“So, cool as a lord, the old Galahad walking out to the road, with plastic raincoat hanging on the arm, and the eyes not missing one sharp craft that pass, bowing his head in a polite ‘Good evening’ and not giving a blast if they answer or not. This is London, this is life oh lord, to walk like a king with money in your pocket, not a worry in the world.”
– Sam Selvon, The Lonely Londoners
For over four decades before photographer Peter Marshall was at London’s Notting Carnival in 1992, migrants from the Caribbean to Britain had been celebrating their lives and culture, enduring inequality and waiting to be heard.
The HMT Empire Windrush is remembered for bringing one of the first large groups of post-war West Indian immigrants to the United Kingdom. The ship carried 1,027 passengers and two stowaways on a voyage from Jamaica to London in 1948. Of these, more than 800 passengers gave their last country of residence as somewhere in the Caribbean. The ship’s arrival symbolises the generation of Commonwealth citizens who came to live in Britain between 1948 and 1971. Many found rooms in and around Notting Hill. The area’s first carnival took place in 1966.
Black voices were fighting to be noticed in the 1960s. In 1965, Martin Luther King was arrested on a Civil Rights protest in Selma, Alabama. When protests were banned, King led 25,000 civil rights protesters in Montgomery, Alabama. On 21 February that year, Malcolm X was shot dead in Harlem. On August 11, sparked by the arrest of black civilian by white police, The Watts riots in South Central Los Angeles began. Lasting six days, 34 died, over 1000 injured, and there were 4,000 arrests.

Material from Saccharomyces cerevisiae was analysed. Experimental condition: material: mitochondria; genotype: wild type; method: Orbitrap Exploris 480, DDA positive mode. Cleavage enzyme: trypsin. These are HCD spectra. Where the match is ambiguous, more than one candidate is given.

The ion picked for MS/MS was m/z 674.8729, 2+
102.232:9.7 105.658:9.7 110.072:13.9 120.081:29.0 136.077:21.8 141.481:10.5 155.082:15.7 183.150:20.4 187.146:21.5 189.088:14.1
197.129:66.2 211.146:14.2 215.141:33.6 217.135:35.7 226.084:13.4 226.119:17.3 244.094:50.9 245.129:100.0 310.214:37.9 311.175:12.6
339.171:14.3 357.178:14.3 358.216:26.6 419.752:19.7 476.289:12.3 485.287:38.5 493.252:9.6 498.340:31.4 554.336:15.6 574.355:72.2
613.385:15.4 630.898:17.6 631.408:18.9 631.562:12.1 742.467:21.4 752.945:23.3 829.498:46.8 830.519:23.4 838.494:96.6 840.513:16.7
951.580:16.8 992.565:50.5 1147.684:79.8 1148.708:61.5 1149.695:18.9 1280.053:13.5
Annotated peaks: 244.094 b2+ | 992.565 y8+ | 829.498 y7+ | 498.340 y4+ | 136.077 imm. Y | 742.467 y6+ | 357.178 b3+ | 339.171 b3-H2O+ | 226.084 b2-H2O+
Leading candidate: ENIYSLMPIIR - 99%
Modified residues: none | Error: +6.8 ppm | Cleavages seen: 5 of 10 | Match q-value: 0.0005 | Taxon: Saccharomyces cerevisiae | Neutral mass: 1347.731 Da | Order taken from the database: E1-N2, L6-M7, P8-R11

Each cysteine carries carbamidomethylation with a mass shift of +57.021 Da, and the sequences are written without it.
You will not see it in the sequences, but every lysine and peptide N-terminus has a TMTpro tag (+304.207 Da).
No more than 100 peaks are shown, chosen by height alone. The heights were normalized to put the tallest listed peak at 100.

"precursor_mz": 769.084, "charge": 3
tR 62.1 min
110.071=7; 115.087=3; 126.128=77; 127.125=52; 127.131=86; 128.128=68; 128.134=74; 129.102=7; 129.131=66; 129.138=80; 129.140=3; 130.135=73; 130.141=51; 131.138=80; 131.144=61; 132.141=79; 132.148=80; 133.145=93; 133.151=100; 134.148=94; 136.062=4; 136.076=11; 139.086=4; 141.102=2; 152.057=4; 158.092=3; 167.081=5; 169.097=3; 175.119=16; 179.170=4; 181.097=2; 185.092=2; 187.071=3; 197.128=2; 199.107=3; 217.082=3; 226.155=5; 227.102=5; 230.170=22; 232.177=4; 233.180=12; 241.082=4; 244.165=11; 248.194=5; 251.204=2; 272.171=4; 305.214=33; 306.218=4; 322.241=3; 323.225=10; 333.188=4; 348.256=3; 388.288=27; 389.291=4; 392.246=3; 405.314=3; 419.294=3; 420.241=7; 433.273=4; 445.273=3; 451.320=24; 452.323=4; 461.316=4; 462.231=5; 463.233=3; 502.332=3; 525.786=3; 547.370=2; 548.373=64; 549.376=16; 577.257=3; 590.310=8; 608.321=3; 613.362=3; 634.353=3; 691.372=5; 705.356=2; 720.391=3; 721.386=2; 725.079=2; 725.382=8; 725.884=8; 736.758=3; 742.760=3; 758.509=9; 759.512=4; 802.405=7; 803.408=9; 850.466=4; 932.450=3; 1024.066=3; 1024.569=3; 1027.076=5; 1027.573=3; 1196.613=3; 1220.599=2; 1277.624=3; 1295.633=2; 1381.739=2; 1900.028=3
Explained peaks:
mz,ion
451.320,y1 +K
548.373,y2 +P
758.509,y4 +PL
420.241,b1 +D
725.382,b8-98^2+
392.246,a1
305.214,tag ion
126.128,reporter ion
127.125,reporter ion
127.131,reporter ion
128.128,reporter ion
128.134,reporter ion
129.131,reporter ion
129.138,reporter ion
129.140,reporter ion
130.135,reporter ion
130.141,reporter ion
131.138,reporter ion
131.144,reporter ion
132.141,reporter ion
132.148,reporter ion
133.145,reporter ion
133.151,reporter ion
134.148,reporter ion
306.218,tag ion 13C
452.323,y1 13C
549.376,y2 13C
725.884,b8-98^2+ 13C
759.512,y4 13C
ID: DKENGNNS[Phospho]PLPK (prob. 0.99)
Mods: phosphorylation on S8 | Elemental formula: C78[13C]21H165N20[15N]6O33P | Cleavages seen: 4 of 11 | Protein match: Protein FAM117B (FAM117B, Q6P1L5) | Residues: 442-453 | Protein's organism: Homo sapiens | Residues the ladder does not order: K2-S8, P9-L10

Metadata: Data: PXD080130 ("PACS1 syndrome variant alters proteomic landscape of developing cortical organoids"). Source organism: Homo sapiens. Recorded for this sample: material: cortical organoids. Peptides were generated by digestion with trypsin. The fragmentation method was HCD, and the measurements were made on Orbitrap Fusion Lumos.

In London, the Caribbean Carnival was born. Originally held in several halls round London, it was a showcase for Caribbean talent beneath the slogan, ‘A people’s art is the genesis of their freedom’. “Notting Hill Carnival took off in 1965, but we cannot forget the effect that the murder of Kelso Cochrane (1959) had on the whole community of Notting Hill after the race riots in 1958/1959,” says Pearl Connor-Mogotsi.
There was much work to be done. Three miles to the east, the stuff colour bar at Euston Station was ended. Although it was an ‘unofficial’ policy, Asquith Xavier, a train guard from Dominica, was refused a job at the London rail terminal because of his colour. Managers overturned the ban and he got the job.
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